imperial castle. These performances were also honored by the presence of the Empress Maria Theresa. The imperial couple were highly pleased with the experiments, and, to show their esteem for Divis, they presented him with two heavy golden medals with their busts engraved upon them.
In 1750 Divis demonstrated his superior knowledge of electricity in an amusing way. Father Francis, a learned Jesuit, was about to make some experiments with his electrical machine at the Vienna court. While he was making some preliminary remarks, the Bohemian scholar, who had concealed a number of small iron nails in his periwig, approached the machine and viewed it closely from all sides, as though he were going to make a critical examination of it. His true intention was, however, to take away all electricity stored on the metallic balls, in which heFig. 1.—The Top of the Lightning-rod of Divissucceeded without touching the machine. Imagine the horror of Father Francis when he finally came to perform his experiment, and found that, although his accumulators were well insulated, all his electricity was gone!
In 1753 Prof. Richmann, of St. Petersburg, while observing a storm from a hut, was killed by lightning descending an insulated iron bar specially erected for the purposes of the study. Upon learning of the fate of that martyr of science, Divis drew up a memoir on that unhappy occurrence, in which he demonstrated that the iron bars, as used by Richmann, were both unsafe and dangerous, and clearly showed how, in case of a storm, the danger of a lightning-stroke could be averted by means of a conductor, the idea of which had already matured in his mind. This treatise he sent to the famous mathematician and naturalist, Euler, then President of the Berlin Academy of Sciences, asking for his judgment. But his application was in vain; the Academy failed to understand his reasoning. This is one of the numerous instances which go to show that it is always the individual workers to whom we have to look for any advance in science rather than learned societies. When Franklin's account of his discovery was read in the British Royal Society, it was laughed at by the connoisseurs.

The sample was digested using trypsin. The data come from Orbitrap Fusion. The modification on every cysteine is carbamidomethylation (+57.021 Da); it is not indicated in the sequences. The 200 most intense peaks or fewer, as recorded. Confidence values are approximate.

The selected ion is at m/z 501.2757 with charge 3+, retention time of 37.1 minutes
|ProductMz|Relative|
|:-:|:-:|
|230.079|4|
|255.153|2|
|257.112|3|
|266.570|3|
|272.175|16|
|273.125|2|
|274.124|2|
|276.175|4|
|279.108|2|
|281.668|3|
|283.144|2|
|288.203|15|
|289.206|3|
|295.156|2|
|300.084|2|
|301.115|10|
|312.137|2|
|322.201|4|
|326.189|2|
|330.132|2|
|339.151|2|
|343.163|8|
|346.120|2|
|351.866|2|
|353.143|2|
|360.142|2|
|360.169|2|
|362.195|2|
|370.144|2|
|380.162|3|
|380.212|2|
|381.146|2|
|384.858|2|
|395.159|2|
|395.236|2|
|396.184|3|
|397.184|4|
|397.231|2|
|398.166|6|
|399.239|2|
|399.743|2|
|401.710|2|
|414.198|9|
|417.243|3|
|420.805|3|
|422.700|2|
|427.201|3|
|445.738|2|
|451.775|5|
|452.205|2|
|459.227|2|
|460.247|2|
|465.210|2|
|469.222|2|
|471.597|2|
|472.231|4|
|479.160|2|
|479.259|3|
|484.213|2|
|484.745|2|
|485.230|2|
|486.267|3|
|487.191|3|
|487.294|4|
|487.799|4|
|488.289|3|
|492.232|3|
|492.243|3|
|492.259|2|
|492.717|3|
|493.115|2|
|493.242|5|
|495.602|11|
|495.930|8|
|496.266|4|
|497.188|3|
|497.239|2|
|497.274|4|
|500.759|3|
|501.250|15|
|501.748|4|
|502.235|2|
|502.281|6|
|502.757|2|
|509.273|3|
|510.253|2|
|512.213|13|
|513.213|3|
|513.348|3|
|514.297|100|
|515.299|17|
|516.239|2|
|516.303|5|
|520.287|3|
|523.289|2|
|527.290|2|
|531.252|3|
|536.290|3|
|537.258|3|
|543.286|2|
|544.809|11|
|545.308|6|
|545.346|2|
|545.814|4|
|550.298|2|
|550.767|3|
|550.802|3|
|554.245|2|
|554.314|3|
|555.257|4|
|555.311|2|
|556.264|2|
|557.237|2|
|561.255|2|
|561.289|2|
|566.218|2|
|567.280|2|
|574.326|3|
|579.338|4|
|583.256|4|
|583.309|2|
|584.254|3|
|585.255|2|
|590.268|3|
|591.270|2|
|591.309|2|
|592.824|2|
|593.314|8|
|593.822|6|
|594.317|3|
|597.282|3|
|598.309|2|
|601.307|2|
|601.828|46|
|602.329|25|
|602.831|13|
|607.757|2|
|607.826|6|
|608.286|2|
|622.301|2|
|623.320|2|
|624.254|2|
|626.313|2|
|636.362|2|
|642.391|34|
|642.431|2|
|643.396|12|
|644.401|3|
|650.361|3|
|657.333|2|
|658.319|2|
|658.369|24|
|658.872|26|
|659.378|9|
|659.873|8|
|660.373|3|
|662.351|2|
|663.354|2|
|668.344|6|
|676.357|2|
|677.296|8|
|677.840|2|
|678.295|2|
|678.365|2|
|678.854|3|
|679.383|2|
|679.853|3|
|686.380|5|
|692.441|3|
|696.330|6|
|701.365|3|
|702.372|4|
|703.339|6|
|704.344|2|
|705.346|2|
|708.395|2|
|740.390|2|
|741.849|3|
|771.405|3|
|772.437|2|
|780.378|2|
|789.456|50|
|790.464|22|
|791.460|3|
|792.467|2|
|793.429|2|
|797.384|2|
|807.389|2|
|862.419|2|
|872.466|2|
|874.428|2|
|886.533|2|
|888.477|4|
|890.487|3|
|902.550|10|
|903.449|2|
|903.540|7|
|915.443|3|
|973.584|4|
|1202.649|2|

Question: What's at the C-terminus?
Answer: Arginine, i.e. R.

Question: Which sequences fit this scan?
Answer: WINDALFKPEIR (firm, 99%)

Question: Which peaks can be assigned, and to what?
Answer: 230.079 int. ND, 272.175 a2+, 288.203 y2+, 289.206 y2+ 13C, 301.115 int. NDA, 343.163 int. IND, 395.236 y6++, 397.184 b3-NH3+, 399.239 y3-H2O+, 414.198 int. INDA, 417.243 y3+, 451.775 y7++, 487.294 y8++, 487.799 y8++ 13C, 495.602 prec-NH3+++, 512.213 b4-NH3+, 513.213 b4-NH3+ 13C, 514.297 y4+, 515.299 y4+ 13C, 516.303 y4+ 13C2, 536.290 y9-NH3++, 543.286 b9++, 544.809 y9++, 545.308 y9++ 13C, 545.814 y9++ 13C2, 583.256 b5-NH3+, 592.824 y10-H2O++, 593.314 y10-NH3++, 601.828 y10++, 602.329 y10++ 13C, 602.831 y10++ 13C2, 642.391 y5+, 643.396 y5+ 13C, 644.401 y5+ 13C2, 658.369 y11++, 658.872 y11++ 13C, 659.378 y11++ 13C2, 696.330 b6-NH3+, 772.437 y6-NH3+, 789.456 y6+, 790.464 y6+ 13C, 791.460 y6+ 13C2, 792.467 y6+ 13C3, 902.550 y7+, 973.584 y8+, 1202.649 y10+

Divis was not discouraged by the cold reception with which